I am one of the few lucky ones who, at age nineteen, still have all four of their grandparents. At the beginning of the school year, I decided that Tuesday would officially be Grandparent-Calling Day. I only have one class on Tuesdays, so I figured my free time would be well-spent by updating my grandparents on what was going on in my life. I called Nanny and Poppy, my grandparents on my mom’s side. They’re lighthearted and relatively carefree, and their phone conversations never last more than five minutes. Then, I called Nan and Granddad, the grandparents on my dad’s side. Well, I really just called Nan, because Granddad has Alzheimer’s and no longer can speak. It’s sad and upsetting for several reasons. I know that Nan is extremely lonely, especially because Granddad was moved to a nursing home before I came home for winter break. Sometimes during our phone calls, Nan will get choked up talking about how Granddad used to shower her with attention and love, but now he can’t even respond to her. This man, an incredibly intelligent doctor and graduate of the University of Pennsylvania, cannot even form words to communicate with her. It’s sad for me, too, because, as hard as I try, I can barely remember what he was like before he had Alzheimer’s.
Around Christmastime, my cousin Facebook messaged me, asking me to send her my favorite memory with Nan and Granddad for a book she was making as a gift for them. I could think of plenty for Nan, but I struggled remembering one for Granddad. I remember almost crying about it to my roommate out of frustration. She suggested that, instead of struggling to come up with a distant memory, I should instead focus on a recent one. It worked, even better than I had expected. In writing about this particular memory, I discovered the lessons I learned from Nan and Granddad. Here’s what I wrote:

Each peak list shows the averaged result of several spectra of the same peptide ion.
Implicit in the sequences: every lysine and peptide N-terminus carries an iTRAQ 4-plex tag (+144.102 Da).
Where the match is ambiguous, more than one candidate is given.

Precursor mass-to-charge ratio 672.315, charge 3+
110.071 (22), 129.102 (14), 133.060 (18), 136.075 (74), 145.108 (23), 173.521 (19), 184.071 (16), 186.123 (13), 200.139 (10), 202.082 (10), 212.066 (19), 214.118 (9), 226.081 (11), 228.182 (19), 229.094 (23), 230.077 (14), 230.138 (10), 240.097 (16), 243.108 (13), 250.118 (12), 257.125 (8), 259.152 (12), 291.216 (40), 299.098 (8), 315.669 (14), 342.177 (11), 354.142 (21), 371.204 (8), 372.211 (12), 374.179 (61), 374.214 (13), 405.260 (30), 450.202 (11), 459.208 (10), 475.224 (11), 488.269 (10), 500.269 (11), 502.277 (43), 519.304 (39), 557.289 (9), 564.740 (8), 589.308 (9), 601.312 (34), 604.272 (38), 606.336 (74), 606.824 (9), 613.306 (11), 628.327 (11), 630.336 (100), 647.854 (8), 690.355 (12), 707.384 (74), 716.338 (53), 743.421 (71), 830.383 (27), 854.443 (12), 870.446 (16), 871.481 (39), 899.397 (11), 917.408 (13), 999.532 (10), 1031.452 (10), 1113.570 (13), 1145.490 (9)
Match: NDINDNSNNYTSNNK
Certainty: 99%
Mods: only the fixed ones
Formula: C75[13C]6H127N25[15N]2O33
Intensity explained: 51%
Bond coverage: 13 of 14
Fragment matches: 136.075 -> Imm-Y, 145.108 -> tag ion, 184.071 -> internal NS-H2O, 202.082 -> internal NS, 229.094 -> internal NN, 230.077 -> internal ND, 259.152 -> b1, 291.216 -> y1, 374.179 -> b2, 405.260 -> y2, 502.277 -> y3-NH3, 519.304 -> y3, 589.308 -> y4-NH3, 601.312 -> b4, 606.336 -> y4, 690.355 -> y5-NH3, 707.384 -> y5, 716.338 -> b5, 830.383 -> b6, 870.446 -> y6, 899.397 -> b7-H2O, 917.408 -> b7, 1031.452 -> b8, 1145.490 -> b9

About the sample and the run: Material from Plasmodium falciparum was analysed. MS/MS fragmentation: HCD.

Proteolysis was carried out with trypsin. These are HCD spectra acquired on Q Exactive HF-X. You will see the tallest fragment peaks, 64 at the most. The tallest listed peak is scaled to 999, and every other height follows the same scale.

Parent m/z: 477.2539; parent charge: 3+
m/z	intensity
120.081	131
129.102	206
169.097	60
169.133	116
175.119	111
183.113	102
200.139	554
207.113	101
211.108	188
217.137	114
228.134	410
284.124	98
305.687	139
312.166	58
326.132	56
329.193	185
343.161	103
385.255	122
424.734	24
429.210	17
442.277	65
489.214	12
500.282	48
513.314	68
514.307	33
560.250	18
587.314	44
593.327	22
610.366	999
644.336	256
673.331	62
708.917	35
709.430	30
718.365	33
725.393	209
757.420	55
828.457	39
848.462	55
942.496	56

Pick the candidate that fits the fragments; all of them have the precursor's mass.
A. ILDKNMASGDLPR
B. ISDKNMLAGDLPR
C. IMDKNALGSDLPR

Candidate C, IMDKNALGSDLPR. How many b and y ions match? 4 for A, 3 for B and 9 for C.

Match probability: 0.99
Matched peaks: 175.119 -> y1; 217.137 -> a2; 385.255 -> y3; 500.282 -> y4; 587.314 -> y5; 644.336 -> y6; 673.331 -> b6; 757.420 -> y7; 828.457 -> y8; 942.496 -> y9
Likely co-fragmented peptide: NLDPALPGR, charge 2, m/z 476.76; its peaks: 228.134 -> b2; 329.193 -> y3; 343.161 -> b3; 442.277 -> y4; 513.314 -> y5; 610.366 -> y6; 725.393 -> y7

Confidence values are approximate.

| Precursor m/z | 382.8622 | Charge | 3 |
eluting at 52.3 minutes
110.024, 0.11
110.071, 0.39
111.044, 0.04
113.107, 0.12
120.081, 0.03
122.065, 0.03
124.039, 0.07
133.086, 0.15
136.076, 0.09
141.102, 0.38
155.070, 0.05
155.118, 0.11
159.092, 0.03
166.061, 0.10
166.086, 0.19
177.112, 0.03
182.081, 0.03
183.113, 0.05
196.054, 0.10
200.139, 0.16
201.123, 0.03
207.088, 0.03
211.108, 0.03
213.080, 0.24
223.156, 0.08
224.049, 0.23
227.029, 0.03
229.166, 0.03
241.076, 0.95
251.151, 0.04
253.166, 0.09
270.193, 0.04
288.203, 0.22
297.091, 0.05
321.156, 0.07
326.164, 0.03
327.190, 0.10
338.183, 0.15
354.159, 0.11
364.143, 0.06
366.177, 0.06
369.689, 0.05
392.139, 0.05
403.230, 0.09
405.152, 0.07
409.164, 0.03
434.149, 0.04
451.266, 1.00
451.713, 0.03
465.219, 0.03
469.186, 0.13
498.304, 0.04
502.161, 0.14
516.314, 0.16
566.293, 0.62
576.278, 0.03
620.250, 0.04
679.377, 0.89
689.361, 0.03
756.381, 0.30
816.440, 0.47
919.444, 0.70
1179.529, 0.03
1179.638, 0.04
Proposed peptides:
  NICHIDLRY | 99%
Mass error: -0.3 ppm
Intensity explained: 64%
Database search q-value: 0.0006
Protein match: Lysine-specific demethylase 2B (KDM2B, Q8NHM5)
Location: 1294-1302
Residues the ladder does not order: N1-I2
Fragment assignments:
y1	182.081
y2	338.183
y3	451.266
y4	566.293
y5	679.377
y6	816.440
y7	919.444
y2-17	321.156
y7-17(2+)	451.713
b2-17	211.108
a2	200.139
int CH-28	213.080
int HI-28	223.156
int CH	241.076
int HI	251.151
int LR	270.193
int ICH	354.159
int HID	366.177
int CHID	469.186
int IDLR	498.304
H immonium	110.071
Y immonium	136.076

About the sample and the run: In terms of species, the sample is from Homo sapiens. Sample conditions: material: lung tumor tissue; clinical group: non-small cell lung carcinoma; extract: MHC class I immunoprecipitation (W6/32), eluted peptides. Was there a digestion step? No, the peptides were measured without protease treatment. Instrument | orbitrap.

My favorite memory of Nan and Granddad is relatively recent. Very few teenagers are lucky enough to have their grandparents attend their high school graduation. I was one of those lucky ones – lucky enough to, in fact, have all four of my grandparents watch me receive my high school diploma. It meant the world to me when, before reading the final prayer, I looked out at the audience and saw Nan and Granddad seated with my family. I know it must have been difficult to get there, as Notre Dame has a big campus and is sometimes challenging to navigate, but I was thrilled to share such a special moment with both of them. It was the lessons they taught me throughout my life that allowed me to enjoy my high school experience and reach my potential as a student, friend, and Catholic. Nan’s creativity in her cooking and storytelling inspired me to expand my boundaries and address problems in different, innovative ways. Granddad’s famous tickling attacks or the one time I couldn’t control my laughter when Granddad slipped out the word “damn” in a competitive game of Apples to Apples, Jr. taught me that a hearty laugh or a fit of giggles has medicinal value when you’re stressed or upset. And no matter what, God and family come first, as the collection of stories in Nan’s book remind us. These lessons help me stay true to who I am every day as a college student, and I couldn’t be more thankful that I have been blessed with such influential role models.
Whenever I am too stressed out or act too seriously about life, I need to remember what Nan and Granddad taught me. Nothing is more important than the bond you have with your family, and I am extremely blessed to have a strong one.